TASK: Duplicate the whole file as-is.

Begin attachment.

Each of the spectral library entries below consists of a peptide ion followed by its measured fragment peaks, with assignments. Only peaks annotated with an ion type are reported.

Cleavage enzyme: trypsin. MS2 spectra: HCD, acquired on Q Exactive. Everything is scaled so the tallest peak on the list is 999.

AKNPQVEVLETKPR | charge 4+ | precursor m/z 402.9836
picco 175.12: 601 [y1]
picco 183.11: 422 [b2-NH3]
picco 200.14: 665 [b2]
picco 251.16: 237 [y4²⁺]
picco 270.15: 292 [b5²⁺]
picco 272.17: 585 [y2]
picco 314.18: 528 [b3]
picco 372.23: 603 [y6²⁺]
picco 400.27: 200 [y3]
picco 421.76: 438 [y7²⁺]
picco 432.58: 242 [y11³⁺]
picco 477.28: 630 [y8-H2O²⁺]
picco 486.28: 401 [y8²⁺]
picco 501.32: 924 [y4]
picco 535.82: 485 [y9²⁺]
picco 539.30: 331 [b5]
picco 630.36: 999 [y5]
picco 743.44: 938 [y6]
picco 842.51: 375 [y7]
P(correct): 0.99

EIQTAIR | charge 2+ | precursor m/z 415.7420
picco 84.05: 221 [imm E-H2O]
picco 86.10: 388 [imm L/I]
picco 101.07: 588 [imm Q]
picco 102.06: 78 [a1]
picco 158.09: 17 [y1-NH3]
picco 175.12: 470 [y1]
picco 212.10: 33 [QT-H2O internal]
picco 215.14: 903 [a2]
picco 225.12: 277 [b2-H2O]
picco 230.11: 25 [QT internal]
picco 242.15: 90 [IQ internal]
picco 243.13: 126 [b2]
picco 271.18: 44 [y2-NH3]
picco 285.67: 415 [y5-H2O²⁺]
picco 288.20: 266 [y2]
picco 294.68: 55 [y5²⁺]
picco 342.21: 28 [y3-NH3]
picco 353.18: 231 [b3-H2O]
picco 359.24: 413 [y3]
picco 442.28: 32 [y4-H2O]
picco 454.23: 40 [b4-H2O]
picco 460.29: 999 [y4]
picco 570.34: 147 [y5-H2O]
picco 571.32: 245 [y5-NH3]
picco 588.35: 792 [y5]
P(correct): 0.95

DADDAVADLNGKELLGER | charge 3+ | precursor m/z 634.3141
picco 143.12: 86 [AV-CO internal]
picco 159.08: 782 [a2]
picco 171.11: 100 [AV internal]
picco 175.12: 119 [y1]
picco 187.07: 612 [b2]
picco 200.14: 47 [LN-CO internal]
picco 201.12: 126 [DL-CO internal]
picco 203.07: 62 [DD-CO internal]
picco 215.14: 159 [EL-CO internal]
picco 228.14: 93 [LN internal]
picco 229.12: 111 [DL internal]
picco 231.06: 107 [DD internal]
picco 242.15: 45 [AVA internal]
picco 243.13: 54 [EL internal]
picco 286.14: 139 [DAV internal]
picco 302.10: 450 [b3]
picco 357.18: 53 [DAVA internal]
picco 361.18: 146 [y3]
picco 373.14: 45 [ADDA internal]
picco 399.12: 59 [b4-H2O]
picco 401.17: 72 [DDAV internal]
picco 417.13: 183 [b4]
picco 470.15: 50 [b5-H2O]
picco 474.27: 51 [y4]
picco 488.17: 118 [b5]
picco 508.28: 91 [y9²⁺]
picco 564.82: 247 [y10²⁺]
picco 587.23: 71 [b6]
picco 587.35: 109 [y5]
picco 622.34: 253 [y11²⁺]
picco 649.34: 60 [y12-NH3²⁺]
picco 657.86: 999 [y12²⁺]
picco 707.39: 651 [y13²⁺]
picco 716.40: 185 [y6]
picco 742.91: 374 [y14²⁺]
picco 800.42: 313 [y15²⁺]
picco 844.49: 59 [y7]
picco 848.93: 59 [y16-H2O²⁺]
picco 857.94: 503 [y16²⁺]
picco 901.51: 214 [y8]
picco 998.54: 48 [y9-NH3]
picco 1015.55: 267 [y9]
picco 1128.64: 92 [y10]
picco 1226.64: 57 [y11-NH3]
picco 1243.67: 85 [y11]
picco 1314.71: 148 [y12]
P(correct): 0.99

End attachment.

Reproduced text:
Each of the spectral library entries below consists of a peptide ion followed by its measured fragment peaks, with assignments. Only peaks annotated with an ion type are reported.

Cleavage enzyme: trypsin. MS2 spectra: HCD, acquired on Q Exactive. Everything is scaled so the tallest peak on the list is 999.

AKNPQVEVLETKPR | charge 4+ | precursor m/z 402.9836
picco 175.12: 601 [y1]
picco 183.11: 422 [b2-NH3]
picco 200.14: 665 [b2]
picco 251.16: 237 [y4²⁺]
picco 270.15: 292 [b5²⁺]
picco 272.17: 585 [y2]
picco 314.18: 528 [b3]
picco 372.23: 603 [y6²⁺]
picco 400.27: 200 [y3]
picco 421.76: 438 [y7²⁺]
picco 432.58: 242 [y11³⁺]
picco 477.28: 630 [y8-H2O²⁺]
picco 486.28: 401 [y8²⁺]
picco 501.32: 924 [y4]
picco 535.82: 485 [y9²⁺]
picco 539.30: 331 [b5]
picco 630.36: 999 [y5]
picco 743.44: 938 [y6]
picco 842.51: 375 [y7]
P(correct): 0.99

EIQTAIR | charge 2+ | precursor m/z 415.7420
picco 84.05: 221 [imm E-H2O]
picco 86.10: 388 [imm L/I]
picco 101.07: 588 [imm Q]
picco 102.06: 78 [a1]
picco 158.09: 17 [y1-NH3]
picco 175.12: 470 [y1]
picco 212.10: 33 [QT-H2O internal]
picco 215.14: 903 [a2]
picco 225.12: 277 [b2-H2O]
picco 230.11: 25 [QT internal]
picco 242.15: 90 [IQ internal]
picco 243.13: 126 [b2]
picco 271.18: 44 [y2-NH3]
picco 285.67: 415 [y5-H2O²⁺]
picco 288.20: 266 [y2]
picco 294.68: 55 [y5²⁺]
picco 342.21: 28 [y3-NH3]
picco 353.18: 231 [b3-H2O]
picco 359.24: 413 [y3]
picco 442.28: 32 [y4-H2O]
picco 454.23: 40 [b4-H2O]
picco 460.29: 999 [y4]
picco 570.34: 147 [y5-H2O]
picco 571.32: 245 [y5-NH3]
picco 588.35: 792 [y5]
P(correct): 0.95

DADDAVADLNGKELLGER | charge 3+ | precursor m/z 634.3141
picco 143.12: 86 [AV-CO internal]
picco 159.08: 782 [a2]
picco 171.11: 100 [AV internal]
picco 175.12: 119 [y1]
picco 187.07: 612 [b2]
picco 200.14: 47 [LN-CO internal]
picco 201.12: 126 [DL-CO internal]
picco 203.07: 62 [DD-CO internal]
picco 215.14: 159 [EL-CO internal]
picco 228.14: 93 [LN internal]
picco 229.12: 111 [DL internal]
picco 231.06: 107 [DD internal]
picco 242.15: 45 [AVA internal]
picco 243.13: 54 [EL internal]
picco 286.14: 139 [DAV internal]
picco 302.10: 450 [b3]
picco 357.18: 53 [DAVA internal]
picco 361.18: 146 [y3]
picco 373.14: 45 [ADDA internal]
picco 399.12: 59 [b4-H2O]
picco 401.17: 72 [DDAV internal]
picco 417.13: 183 [b4]
picco 470.15: 50 [b5-H2O]
picco 474.27: 51 [y4]
picco 488.17: 118 [b5]
picco 508.28: 91 [y9²⁺]
picco 564.82: 247 [y10²⁺]
picco 587.23: 71 [b6]
picco 587.35: 109 [y5]
picco 622.34: 253 [y11²⁺]
picco 649.34: 60 [y12-NH3²⁺]
picco 657.86: 999 [y12²⁺]
picco 707.39: 651 [y13²⁺]
picco 716.40: 185 [y6]
picco 742.91: 374 [y14²⁺]
picco 800.42: 313 [y15²⁺]
picco 844.49: 59 [y7]
picco 848.93: 59 [y16-H2O²⁺]
picco 857.94: 503 [y16²⁺]
picco 901.51: 214 [y8]
picco 998.54: 48 [y9-NH3]
picco 1015.55: 267 [y9]
picco 1128.64: 92 [y10]
picco 1226.64: 57 [y11-NH3]
picco 1243.67: 85 [y11]
picco 1314.71: 148 [y12]
P(correct): 0.99